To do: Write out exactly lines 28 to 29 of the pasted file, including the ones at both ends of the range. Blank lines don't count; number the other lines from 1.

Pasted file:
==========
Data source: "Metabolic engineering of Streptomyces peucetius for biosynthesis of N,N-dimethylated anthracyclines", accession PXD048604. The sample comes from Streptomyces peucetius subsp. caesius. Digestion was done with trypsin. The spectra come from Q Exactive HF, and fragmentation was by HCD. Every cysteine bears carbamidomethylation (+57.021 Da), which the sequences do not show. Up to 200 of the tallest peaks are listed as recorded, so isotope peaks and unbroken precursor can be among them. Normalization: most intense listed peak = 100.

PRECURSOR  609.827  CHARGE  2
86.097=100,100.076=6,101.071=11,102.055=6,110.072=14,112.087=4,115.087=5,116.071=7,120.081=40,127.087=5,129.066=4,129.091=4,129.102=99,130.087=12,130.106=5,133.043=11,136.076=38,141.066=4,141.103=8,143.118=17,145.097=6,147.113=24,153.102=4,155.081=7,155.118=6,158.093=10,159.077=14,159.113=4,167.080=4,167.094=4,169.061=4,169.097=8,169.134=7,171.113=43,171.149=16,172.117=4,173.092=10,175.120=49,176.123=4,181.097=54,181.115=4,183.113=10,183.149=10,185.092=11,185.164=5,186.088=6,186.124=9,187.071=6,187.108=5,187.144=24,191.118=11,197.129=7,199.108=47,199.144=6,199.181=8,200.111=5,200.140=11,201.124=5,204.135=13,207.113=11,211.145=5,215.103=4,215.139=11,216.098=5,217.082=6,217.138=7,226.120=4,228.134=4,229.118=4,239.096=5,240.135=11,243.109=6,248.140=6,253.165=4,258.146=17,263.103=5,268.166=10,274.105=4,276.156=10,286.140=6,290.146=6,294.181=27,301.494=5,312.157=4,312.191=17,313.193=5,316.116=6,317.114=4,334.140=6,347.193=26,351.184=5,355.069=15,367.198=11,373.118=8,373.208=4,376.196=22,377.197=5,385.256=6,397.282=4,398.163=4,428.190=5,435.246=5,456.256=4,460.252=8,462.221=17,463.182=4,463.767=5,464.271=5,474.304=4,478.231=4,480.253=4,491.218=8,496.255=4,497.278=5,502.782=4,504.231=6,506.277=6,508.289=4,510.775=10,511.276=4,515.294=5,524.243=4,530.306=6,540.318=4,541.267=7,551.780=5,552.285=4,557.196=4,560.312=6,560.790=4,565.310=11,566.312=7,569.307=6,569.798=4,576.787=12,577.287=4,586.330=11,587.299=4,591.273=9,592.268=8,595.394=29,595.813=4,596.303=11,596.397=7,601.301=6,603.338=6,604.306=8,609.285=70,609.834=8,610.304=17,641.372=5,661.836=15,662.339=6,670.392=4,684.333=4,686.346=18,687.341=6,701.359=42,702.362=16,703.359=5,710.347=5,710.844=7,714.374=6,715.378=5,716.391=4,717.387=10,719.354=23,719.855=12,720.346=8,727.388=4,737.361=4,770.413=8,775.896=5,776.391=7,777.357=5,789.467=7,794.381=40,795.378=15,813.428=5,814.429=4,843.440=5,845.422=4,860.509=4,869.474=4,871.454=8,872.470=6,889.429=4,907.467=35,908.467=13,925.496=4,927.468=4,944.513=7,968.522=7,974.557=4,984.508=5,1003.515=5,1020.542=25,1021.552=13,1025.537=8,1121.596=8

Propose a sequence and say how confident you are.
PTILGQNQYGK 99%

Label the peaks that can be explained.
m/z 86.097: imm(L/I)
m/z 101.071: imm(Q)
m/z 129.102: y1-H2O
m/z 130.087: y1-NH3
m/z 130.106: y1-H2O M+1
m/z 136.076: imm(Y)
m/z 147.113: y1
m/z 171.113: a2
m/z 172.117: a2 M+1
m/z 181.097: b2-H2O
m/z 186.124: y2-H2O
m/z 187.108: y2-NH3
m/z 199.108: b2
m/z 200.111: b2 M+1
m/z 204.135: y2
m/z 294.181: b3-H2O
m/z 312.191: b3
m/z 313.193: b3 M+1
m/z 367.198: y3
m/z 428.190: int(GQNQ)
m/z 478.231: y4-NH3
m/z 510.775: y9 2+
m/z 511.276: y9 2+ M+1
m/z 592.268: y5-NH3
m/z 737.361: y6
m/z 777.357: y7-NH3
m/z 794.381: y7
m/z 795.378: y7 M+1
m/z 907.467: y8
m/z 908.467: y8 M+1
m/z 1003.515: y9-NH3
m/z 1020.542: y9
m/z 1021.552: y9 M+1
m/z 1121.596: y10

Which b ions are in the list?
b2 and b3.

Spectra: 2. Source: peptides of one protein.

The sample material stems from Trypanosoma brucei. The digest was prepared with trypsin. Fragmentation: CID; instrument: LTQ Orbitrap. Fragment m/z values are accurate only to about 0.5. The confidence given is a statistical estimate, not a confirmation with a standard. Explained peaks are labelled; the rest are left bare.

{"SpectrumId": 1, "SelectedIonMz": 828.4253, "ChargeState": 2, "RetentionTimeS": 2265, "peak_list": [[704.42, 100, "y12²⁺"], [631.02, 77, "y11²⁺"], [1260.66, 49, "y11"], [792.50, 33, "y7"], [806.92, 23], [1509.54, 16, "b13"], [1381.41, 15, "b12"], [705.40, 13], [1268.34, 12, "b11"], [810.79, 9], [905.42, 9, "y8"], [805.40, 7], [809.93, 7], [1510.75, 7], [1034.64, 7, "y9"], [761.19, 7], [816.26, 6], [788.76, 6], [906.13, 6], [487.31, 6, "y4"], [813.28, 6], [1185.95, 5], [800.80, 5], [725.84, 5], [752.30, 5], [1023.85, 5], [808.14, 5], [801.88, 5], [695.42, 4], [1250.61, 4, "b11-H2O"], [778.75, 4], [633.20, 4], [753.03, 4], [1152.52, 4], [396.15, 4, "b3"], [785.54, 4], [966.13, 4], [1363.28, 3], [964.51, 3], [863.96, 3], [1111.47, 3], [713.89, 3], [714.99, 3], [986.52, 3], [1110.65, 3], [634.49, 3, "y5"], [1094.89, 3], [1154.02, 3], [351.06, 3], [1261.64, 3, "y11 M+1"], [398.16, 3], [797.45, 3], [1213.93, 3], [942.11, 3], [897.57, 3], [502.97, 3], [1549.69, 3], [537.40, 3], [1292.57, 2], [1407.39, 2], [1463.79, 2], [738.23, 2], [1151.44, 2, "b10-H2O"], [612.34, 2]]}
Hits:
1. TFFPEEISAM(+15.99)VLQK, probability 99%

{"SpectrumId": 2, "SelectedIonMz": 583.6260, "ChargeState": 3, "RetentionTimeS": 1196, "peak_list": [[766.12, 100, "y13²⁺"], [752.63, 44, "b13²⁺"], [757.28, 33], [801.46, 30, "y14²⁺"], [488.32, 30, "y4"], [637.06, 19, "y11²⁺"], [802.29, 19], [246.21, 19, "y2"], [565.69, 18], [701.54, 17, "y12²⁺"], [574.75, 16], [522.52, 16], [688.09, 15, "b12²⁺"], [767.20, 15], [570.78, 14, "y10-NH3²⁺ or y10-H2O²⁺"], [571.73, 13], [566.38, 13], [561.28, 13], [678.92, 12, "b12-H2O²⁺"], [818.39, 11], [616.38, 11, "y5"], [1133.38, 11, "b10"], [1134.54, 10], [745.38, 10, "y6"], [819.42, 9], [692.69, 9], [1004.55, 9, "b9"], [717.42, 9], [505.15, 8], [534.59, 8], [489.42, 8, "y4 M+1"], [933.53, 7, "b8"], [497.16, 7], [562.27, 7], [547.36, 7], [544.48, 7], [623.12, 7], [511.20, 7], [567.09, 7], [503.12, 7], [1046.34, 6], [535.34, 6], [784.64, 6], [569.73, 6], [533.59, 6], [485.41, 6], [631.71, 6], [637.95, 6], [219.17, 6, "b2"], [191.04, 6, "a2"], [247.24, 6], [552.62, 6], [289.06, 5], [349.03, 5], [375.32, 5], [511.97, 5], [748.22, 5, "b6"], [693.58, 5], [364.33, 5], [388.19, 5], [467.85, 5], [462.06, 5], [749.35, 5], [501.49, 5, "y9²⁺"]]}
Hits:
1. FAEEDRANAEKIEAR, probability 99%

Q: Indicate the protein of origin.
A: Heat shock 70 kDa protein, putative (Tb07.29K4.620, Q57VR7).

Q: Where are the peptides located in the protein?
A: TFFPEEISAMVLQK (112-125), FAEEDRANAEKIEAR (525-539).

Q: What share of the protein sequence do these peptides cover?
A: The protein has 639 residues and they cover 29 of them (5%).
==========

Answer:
m/z 510.775: y9 2+
m/z 511.276: y9 2+ M+1